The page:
In the last half of last year, U.S. armed forces under President Donald Trump’s direction launched 2,000 air strikes against Taliban targets in Afghanistan. That constitutes more raids than in all of 2015 and 2016 combined, the last two years under President Barack Obama’s command.
“The huge spike in airstrikes is the product of new rules of engagement, adopted as part of a strategy that President Trump announced in August,” reports the Washington Post. “U.S. forces can now strike Taliban targets at will, whereas under the Obama administration they were restricted to defending Afghan forces under imminent attack.”
Like the wise change to no longer announcing to our enemies the specific date of our withdrawal, common sense might suggest that the Trump policy of taking the fight directly to that enemy makes a lot more sense than Obama’s completely defensive posture. That is, if one’s goal is to win the war.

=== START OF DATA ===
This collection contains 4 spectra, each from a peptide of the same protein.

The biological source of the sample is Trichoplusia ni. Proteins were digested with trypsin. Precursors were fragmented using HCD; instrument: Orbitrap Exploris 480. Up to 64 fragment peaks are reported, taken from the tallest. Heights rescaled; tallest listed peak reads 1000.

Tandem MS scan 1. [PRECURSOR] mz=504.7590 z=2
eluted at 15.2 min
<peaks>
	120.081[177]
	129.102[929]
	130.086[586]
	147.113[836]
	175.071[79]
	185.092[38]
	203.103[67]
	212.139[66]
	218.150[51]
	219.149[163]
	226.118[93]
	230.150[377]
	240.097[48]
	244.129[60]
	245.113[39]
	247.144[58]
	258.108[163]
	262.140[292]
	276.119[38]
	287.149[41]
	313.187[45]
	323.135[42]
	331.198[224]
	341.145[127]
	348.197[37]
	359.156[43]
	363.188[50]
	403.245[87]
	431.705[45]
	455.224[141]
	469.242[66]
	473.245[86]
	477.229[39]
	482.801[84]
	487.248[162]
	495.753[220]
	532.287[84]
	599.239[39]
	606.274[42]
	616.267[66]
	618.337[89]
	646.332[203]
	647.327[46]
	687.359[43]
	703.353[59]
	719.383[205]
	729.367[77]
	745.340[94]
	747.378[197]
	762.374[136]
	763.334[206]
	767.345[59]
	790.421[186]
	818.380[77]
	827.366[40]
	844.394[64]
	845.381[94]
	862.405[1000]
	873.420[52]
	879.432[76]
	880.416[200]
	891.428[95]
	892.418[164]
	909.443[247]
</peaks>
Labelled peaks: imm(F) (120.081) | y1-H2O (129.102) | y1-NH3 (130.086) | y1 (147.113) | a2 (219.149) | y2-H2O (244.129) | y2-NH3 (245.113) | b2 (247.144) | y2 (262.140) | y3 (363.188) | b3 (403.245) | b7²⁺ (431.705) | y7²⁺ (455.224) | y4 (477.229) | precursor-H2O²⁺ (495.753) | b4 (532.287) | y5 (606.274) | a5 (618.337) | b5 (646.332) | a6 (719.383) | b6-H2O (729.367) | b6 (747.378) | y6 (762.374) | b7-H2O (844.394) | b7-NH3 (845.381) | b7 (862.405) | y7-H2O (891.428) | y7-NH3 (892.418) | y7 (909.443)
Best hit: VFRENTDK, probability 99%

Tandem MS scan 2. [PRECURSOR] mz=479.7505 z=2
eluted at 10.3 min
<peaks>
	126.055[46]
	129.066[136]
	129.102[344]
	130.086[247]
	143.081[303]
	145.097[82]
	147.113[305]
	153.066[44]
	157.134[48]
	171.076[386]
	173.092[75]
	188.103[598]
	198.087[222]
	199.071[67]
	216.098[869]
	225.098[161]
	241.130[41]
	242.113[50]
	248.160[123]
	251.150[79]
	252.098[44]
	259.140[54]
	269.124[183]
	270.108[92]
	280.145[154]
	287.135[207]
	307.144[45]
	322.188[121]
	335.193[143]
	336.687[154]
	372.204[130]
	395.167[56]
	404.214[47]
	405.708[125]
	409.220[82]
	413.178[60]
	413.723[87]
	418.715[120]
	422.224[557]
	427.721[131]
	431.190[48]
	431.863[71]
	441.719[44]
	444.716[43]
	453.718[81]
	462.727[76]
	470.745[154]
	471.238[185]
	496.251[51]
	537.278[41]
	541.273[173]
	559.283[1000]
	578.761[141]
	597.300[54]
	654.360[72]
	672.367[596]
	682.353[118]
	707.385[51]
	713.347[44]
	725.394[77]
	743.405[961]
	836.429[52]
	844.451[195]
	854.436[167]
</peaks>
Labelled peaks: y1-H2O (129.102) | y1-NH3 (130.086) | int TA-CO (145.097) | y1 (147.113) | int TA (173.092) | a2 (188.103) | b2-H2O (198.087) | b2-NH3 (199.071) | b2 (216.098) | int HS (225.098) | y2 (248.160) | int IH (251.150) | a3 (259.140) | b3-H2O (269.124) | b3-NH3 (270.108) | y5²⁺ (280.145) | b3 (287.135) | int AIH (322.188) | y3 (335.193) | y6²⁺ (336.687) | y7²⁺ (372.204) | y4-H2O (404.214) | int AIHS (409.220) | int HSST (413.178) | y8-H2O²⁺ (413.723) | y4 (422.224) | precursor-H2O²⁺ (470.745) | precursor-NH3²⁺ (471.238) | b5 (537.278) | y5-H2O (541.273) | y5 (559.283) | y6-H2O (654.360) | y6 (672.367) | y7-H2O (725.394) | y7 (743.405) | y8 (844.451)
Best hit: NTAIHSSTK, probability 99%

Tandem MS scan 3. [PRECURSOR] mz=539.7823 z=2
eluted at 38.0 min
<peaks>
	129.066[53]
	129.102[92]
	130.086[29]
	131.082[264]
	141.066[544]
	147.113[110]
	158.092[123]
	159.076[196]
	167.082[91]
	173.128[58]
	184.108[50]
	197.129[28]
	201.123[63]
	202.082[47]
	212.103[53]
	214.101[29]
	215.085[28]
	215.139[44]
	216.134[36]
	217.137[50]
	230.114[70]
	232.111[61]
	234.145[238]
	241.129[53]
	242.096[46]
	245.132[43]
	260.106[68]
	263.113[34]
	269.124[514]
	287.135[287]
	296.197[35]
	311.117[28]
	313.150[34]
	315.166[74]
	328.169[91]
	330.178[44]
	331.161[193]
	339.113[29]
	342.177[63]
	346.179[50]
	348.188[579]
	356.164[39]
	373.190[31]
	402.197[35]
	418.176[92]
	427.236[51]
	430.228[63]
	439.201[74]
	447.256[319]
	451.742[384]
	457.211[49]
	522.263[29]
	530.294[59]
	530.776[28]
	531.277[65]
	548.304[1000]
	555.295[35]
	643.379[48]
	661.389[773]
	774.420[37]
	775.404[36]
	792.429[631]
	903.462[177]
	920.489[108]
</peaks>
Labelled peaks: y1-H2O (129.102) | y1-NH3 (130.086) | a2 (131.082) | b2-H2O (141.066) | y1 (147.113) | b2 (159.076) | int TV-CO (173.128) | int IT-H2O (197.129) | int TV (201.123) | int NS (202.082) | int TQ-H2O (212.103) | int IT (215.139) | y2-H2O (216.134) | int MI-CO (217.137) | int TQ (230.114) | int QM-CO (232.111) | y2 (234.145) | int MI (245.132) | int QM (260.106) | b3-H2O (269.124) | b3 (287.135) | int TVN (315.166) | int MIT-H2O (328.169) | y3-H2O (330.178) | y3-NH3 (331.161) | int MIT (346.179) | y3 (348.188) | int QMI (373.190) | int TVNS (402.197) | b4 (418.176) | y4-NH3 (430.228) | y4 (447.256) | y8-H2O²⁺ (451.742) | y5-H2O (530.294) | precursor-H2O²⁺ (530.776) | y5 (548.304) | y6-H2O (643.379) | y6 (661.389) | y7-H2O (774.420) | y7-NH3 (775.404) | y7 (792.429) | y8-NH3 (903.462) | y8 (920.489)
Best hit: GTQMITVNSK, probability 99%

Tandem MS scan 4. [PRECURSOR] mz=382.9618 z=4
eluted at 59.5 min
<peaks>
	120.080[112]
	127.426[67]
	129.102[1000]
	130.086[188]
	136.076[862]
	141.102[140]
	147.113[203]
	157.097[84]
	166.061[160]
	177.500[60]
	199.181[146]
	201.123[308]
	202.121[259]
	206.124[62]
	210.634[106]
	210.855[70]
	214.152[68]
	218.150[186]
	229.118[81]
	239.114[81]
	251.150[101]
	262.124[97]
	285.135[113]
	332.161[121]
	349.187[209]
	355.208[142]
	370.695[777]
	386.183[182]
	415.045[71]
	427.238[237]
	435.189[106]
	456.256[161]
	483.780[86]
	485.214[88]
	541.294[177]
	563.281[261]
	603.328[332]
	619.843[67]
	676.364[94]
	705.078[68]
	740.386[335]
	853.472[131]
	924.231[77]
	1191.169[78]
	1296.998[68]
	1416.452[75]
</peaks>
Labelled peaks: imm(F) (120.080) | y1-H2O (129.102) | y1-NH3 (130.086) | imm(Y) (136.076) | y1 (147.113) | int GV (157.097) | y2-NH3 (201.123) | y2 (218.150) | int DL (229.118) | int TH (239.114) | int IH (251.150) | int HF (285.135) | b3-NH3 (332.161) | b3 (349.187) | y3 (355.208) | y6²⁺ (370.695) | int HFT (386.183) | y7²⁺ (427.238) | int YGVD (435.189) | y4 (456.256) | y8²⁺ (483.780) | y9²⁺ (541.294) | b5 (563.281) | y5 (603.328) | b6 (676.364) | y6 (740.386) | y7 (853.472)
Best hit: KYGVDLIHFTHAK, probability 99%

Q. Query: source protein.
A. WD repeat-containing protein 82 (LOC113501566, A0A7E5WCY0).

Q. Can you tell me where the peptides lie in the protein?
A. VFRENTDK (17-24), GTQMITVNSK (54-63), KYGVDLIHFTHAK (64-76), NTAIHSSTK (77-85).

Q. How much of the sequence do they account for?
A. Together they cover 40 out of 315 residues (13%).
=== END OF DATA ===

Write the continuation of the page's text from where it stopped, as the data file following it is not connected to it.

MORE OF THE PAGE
But this is no Hollywood war. Sure, the Taliban was long ago toppled from power in Kabul, the capital, but the radical Islamist group has continued to control massive territory across the country. In fact, even the increased U.S. bombing campaign has so far failed to shrink Taliban positions.
“U.S. military leaders acknowledge that the Taliban controls or contests nearly half of Afghanistan’s districts,” the Post informs, “a number that has slowly crept higher through the past year, according to the Special Inspector General for Afghanistan Reconstruction, a U.S. government watchdog.” [Emphasis mine.]
That sounds like losing the war. Not winning.
One would also assume that defeating the Taliban is the purpose of said longest-ever U.S. war, now being waged for the 17th year by U.S. forces . . . and a very, very slowly developing Afghan army.
One would be mistaken, however.
The fecklessness of our overall strategy for waging war in Afghanistan is really not disputed. We have no plans to defeat or destroy the Taliban.
Then, what on earth are…